Every single financial expert (who doesn’t have their name attached to an app) recommends creating and managing your own budget manually instead of using any app. Whether starting from scratch or using a template, a spreadsheet or just ruled paper is still a great way to get your financing under control. DIY budgeting eliminates the pain of having to learn a new system and fit your finances inside sometimes rigid categories or processes. The trade-off, of course, is the time spent looking up all your bills and transactions and manually recording all of them against your planned budget.
Using a DIY budget, “you can write out everything the way you envision it and makes sense to you,” Rachel Richards, author of Money Honey: A Simple 7-Step Guide for Getting Your Financial $hit Together, told us via email. “I truly feel that when you have ownership over the document, you feel more accountable to the budget itself.” Amy Jo Lauber, a certified financial planner in Buffalo, agrees and writes that a DIY budget allows people to better align their values and needs with the in/out cash numbers they see. Holly Johnson, a financial writer and half the duo behind Club Thrifty, wrote us that usually “people try to make the process too complicated” and wind up overwhelmed by apps.
Start with a blank spreadsheet or paper, then, as Rachel Richards suggests, gather your bills, credit card and bank statements (you could even use Mint to do this if you have a lot of expenses to deal with) and divide everything up into two categories, Fixed and Discretionary. Fixed includes things you cannot avoid paying: mortgage/rent, utilities, student or car loans. Discretionary expenses are things you have control over, even if they’re tough to rein in: food, gas for a car, shopping, clothes.
Not-fun things that arrive at irregular intervals, like medical or vet bills, can be added up by year or regular intervals and divided into a monthly average. From there, you know where your money is going, and you can figure out where you want it to go instead.
If starting blank is intimidating, some good templates and walkthroughs include:
- The PearBudget spreadsheet, a popular personal/home budget template (that was the foundation of a resulting app)
- The default spreadsheets included into Microsoft Excel (“Simple budget” and “Family budget”) and Apple’s Numbers (“Simple budget” and “Personal budget”) desktop/online apps have useful charts, tips, and projections baked into them.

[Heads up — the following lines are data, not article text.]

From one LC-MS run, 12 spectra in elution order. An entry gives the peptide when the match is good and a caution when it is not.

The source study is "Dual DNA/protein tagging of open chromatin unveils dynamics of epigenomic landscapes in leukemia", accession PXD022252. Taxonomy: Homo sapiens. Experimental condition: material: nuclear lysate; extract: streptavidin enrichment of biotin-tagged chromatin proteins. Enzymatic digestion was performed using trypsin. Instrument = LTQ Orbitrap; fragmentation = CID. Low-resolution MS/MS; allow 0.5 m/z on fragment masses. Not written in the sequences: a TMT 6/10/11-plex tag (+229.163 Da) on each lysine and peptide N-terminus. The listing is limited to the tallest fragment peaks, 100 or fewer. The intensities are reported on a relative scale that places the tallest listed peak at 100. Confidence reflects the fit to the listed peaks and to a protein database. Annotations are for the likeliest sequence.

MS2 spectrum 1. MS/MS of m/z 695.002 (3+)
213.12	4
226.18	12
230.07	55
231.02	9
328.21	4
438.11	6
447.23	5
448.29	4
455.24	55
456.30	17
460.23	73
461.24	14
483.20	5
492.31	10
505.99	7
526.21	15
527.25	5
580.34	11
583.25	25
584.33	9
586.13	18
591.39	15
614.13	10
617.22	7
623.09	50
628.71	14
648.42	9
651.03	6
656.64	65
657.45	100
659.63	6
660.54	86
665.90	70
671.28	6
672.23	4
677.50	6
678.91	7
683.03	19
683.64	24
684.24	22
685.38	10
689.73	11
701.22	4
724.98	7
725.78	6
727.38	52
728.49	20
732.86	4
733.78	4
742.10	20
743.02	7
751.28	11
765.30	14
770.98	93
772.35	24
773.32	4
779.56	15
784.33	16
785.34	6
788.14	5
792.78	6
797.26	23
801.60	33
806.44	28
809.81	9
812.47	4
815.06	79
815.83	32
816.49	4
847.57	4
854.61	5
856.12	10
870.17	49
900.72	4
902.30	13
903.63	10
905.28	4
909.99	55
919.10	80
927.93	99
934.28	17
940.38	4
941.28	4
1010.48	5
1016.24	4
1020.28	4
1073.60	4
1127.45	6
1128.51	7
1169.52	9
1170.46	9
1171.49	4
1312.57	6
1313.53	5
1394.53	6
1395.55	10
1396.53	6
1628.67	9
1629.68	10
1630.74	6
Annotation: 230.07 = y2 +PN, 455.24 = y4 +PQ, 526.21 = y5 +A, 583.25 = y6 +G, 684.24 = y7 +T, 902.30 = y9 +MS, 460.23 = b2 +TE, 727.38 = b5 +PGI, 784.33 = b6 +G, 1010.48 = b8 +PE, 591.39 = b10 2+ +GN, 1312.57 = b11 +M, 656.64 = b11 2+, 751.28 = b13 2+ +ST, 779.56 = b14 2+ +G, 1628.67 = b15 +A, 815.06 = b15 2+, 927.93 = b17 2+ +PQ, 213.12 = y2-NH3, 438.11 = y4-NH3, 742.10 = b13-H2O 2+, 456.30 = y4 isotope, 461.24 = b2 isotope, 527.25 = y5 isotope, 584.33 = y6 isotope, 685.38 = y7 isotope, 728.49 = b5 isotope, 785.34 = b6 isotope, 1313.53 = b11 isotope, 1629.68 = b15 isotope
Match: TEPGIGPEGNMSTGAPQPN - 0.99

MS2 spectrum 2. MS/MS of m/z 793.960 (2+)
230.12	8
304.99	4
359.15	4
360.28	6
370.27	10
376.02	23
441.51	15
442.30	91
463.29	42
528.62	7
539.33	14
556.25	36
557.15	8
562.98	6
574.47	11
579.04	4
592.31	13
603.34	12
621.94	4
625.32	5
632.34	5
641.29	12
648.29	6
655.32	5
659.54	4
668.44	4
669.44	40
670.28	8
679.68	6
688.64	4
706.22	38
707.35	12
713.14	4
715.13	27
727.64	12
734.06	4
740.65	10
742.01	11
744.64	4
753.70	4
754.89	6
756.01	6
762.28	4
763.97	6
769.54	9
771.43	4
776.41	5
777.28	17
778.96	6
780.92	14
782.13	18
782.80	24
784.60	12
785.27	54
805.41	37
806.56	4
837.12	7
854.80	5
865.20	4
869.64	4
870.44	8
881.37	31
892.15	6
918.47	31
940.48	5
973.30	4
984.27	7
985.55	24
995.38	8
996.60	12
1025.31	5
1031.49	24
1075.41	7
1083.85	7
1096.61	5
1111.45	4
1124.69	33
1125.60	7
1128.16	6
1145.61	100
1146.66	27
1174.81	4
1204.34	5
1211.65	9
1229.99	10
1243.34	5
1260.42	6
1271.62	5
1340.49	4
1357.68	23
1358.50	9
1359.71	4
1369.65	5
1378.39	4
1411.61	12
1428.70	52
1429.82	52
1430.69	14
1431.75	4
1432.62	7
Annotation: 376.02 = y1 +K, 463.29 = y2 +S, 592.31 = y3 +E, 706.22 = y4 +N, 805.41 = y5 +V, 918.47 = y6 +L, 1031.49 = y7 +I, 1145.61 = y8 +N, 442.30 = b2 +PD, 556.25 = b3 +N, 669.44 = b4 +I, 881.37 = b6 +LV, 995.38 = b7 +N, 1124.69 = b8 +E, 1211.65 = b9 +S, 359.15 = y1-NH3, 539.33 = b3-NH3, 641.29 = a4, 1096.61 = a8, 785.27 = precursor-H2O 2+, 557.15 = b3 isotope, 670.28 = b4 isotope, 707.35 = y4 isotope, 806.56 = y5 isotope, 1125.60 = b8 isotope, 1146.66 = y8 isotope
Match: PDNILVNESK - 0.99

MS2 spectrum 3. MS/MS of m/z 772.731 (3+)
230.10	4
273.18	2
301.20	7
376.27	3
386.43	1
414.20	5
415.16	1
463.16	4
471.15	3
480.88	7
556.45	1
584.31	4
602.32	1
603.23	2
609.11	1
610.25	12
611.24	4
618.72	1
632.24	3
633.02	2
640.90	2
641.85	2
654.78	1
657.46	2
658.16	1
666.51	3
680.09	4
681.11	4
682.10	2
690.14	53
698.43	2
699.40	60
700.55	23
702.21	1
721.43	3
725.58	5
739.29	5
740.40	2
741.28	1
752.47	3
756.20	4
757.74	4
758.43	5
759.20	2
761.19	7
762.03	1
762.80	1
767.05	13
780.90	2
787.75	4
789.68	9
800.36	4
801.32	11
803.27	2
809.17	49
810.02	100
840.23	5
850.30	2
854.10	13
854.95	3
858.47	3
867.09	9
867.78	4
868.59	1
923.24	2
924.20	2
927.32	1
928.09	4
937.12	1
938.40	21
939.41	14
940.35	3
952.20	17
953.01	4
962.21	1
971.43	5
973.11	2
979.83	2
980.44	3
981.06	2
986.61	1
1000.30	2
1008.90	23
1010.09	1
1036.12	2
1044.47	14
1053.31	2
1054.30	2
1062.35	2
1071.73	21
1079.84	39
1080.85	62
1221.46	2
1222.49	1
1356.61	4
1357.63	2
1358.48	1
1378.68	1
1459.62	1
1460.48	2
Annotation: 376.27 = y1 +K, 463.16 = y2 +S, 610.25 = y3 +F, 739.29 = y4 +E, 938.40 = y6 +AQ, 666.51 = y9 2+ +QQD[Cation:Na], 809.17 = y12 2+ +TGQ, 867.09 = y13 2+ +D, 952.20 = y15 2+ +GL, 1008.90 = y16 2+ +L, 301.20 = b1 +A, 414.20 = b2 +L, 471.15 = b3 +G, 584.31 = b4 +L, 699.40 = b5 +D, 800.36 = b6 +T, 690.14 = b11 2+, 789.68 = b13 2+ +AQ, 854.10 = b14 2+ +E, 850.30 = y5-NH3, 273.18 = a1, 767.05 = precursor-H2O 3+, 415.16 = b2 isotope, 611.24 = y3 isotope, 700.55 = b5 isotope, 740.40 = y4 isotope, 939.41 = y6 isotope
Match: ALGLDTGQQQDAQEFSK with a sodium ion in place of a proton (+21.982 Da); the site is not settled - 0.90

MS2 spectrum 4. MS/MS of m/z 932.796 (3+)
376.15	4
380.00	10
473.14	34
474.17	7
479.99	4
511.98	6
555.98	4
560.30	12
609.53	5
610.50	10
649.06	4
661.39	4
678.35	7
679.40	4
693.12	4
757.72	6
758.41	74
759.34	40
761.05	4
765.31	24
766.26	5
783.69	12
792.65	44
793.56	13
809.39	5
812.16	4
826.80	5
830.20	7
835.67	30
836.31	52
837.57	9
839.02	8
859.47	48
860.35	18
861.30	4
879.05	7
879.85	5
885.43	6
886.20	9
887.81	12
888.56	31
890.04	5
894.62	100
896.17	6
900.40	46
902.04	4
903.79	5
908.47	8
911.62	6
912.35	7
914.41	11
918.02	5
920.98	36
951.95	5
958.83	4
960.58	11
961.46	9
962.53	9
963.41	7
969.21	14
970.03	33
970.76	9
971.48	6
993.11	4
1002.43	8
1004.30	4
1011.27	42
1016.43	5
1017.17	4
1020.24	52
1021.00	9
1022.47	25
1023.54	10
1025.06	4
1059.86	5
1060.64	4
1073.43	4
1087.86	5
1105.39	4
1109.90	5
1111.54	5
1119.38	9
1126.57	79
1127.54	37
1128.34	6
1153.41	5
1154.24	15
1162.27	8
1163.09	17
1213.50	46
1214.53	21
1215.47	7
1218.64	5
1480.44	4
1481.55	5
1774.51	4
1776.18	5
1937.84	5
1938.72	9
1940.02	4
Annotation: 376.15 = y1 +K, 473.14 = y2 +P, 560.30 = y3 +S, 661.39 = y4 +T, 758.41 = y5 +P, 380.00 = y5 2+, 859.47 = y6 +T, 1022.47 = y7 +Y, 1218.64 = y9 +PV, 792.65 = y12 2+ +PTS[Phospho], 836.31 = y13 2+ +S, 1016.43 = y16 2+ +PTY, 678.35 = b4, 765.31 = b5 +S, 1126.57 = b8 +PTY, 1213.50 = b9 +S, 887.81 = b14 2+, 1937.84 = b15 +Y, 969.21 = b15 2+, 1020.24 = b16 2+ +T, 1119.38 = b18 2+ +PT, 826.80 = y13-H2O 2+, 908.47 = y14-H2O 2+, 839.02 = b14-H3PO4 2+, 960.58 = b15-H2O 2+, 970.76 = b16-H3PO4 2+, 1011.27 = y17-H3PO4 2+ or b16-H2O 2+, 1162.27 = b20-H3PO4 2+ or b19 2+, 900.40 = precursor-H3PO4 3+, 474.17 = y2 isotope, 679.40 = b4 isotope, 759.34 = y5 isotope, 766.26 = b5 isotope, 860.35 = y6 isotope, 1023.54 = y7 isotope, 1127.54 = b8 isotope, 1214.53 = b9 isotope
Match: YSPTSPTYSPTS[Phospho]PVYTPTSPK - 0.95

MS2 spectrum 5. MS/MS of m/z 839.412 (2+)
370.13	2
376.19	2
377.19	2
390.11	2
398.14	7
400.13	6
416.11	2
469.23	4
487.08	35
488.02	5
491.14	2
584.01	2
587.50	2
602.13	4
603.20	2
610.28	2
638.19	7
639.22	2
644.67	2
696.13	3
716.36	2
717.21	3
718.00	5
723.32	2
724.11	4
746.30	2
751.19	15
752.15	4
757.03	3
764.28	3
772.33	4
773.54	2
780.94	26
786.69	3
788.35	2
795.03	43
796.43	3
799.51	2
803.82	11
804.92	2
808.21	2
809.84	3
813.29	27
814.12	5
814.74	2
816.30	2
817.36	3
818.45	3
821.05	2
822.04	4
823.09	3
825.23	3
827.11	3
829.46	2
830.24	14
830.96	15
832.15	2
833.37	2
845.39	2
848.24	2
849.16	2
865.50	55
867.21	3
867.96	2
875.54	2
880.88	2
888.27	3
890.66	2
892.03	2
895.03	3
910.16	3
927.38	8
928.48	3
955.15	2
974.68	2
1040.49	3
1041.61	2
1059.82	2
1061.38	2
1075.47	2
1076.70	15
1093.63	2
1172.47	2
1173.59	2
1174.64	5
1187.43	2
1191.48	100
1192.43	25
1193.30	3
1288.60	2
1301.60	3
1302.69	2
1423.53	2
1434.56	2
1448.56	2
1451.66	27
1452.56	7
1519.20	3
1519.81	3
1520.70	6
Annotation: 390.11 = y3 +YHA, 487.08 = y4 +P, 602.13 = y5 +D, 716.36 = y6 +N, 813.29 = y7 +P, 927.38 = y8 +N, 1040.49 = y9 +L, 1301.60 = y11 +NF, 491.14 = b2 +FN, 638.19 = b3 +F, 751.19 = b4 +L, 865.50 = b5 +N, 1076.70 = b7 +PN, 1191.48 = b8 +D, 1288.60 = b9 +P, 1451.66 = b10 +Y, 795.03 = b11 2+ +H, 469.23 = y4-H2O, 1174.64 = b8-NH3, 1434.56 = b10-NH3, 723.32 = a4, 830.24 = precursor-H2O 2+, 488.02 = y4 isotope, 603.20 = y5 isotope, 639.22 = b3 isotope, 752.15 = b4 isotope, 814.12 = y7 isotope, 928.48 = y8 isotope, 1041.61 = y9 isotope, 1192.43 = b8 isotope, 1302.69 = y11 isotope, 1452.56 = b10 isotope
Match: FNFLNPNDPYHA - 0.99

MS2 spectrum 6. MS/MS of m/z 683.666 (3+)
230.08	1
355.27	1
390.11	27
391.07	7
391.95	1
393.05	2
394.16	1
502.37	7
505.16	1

- If you want some step-by-step guidance, Dave Ramsey offers a free download of his Monthly Cash Flow Plan, and a more comprehensive set of budgeting forms (also included in his book Total Money Makeover and its workbook companion) that offer just enough zero-sum guidance without being overwhelming.
- Writer and Club Thrifty founder Holly Johnson walks through her budget, and some stories about why she needs it, on her site.
What about Mint?
Mint is the most well known financial app. It can show you all your money, debts, bills, assets, stocks, retirement funds, and even your credit score on one slick dashboard. It has a budget section, which Mint builds automatically from looking at your spending and making suggestions, which you can adjust. From using Mint for years, talking to Mint users, and interviewing personal finance experts and reading related books, we believe Mint is very useful as a money tracker, but there are far better tools for actually budgeting.
Mint’s budgets are tied to the spending categories it tracks across your accounts. While there are a lot of categories available, you cannot create your own, and you’ll have to constantly check to see if Mint is correctly categorizing your spending, so that your budgets are in line. This is tedious, and from our experience, Mint will always get things wrong, even after a lot of training by a dedicated user. It’s unavoidable, in some ways, because merchants sometimes use very odd vendor names when they charge your accounts. Along with the uncertainty, this also generates a good deal of phone notifications or email alerts (“Unusual spending on Pets,” when, yes, you just had your dog boarded for a few days), which leave you either spontaneously anxious or feeling like Mint is crying wolf about your money, or both.
More fundamentally, fine-grain spending tracking only accomplishes part of what a budget is supposed to get done. You could feel great that you spent less on food delivery this month than last but not have enough total money left to cover your credit card and the rent.
Mint can be very useful in building the expenses side of a better budgeting tool, because it can patch together all your checking and credit spending, debt obligations, and more. It can motivate you to see your total net worth increase as you hit your budget goals and tuck away money each month. But it’s so automated, and focused on so many things rather than just budgeting, that you don’t feel compelled to add up your expenses, adjust them as you go, and check in on your progress. And the trade-off for the free account tracking is that you grant one firm (Intuit) access to all your financial accounts and allow it to pitch you things that may or may not be good for your financial health (credit cards, insurance, different banks).
This guide may have been updated. To see the current recommendations or availability updates, you can read the full “Best Budgeting Apps and Tools” guide here.